Silver Lining in the Storm - Driving An Economic Transformation to Boost the Prosperity of Hong Kong

Silver Lining in the Storm – Driving An Economic Transformation to Boost the Prosperity of Hong Kong

 

2020 is a year full of challenges but not lack of opportunities for technologies related in finance and business to shine. It is also a year where corporate leadership and visionary management of directors put to the absolute test. Themed ‘Vanguard in Challenging Times’, the Director’s Symposium 2020 organised by The Hong Kong Institute of Directors had gathered over 200 directors and senior officers from diverse enterprises. A few of top industry leaders and business experts were invited to share their managerial insights on how to steer through the increasingly turbulent world. One of the guest speakers, Professor Hongbin Cai, Dean of HKU Business School, led a highlighted talk on an overview of economic outlook during the event.

 

Professor Cai believes that the global economy’s future is ultimately dependent on the duration of the COVID-19 pandemic, and the stability of individual economies prior the pandemic. Regarding to the second point, Professor Cai observes that the global economy has never fully recovered from the 2008 financial crises due to expansionary monetary policies and close-to-zero interest rates. These policies have wrought long term damages and malign sequelae to the global financial systems lasting hitherto. While excessive liquidity propelled asset prices in the global stock market, it also created a decade long of jobless growth worldwide, exacerbating income inequality on a global scale that pulled the trigger of deglobalisation.

 

In a world full of uncertainty and fear, at the center of its stage, Professor Cai sees the intensifying tension between the United States (US) and China. He believes that the US will continue to contain China regardless of the result of the US Election. Regarding the economic strength of the US, Professor Cai believes that it is supported by a strong microeconomic foundation. Research and Development of the US remains top notched, and its innovation industry is vigorous and booming. However, it is currently flanked by social crisis and recessive economic problems brought by zero interest rates and national debt. As the US economy is full of uncertainties, it is futile to predict its future. Professor Cai urges the audience to stay tuned to the US’ presidential election for better insights.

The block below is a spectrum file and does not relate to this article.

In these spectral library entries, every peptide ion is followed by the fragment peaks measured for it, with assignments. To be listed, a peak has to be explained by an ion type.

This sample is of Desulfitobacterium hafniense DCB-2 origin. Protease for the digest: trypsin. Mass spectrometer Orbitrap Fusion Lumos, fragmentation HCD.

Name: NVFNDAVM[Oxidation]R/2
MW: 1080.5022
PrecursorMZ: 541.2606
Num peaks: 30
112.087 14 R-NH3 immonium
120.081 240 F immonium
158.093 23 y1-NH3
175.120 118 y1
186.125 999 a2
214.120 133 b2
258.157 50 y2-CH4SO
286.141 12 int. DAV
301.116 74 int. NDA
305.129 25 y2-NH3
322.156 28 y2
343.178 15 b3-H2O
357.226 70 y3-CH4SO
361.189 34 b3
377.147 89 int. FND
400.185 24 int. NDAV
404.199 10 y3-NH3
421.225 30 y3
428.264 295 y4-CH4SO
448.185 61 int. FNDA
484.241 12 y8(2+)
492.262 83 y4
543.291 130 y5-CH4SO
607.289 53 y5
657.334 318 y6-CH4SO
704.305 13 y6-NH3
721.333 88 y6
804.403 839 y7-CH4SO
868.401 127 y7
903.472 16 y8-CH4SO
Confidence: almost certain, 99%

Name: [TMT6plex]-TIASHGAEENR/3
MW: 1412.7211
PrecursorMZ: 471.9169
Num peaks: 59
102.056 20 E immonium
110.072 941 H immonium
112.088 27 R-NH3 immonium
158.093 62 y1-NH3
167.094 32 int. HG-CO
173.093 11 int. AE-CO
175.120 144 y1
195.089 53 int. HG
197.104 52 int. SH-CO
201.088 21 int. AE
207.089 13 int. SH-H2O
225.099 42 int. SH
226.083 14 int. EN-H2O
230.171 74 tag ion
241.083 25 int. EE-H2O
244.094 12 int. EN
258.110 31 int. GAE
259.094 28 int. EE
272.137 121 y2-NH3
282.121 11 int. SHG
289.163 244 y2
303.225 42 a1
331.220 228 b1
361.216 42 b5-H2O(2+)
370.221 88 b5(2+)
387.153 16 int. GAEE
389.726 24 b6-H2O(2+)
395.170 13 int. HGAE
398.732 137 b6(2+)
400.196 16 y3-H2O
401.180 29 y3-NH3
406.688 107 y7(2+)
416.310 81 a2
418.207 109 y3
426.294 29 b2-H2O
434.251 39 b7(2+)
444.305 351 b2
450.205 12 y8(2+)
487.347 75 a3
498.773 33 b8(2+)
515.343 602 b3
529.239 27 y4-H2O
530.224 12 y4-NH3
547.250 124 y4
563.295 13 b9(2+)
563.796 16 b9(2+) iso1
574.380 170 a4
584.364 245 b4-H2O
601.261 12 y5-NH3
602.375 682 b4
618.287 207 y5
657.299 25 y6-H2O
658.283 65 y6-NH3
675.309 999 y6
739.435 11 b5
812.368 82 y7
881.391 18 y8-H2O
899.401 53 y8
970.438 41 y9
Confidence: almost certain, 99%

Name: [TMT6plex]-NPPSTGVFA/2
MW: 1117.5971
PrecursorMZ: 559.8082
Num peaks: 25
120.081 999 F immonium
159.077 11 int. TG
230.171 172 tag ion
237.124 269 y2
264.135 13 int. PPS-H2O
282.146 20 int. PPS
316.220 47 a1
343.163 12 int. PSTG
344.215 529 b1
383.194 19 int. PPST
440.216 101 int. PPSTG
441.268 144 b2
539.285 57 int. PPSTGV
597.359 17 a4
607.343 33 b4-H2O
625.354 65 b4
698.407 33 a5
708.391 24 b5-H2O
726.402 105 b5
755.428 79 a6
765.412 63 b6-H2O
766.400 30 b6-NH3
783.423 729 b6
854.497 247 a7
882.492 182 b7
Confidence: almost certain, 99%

China on the other hand, is on better grounds. Not only it is the only major country manages to fully contain domestic spread of COVID-19, it is the only major economy that manages to have positive economic growth in 2020. However, Professor Cai calls for prudence as deglobalisation and the pandemic have caused a replacement effect. Countries around the world will attempt to relocate their entire supply chains or part of their supply chains overseas in order to diversify production risks. In addition, sanctions from the US may also dissuade foreign capital from landing in China.

 

To survive the new normal, China has come up with the idea of ‘Dual Circulations’. Professor Cai stresses that dual circulation is not seclusion. It still emphasises further opening-up of the economy and bolstering ties with other nations. But the balance will inevitably be tilting towards the domestic market. Against this backdrop, Professor Cai predicts that, in the upcoming 14th Five-Year Plan, the central government will stress more on cracking down speculation on real estates and manufacturing investments. On the other hand, it will require local governments to ponder new investment plans on technological innovations, while maintaining a delicate balance between growth and social welfare.

 

Professor Cai believes that ‘Dual Circulations’ could also benefit the Hong Kong economy. He observes the competitiveness of Hong Kong’s intermediary-based economy is being eroded by increasing deglobalisation and technological development worldwide, and its growth momentum has lost before the pandemic and social unrest. Therefore, Hong Kong must transform to a knowledge-based, innovation-driven economy and fully utilise its unique strengths to contribute in China’s external circulation. As Hong Kong has always managed to emerge stronger after surmounting an adversity, Professor Cai is positive that Hong Kong will eventually prevail.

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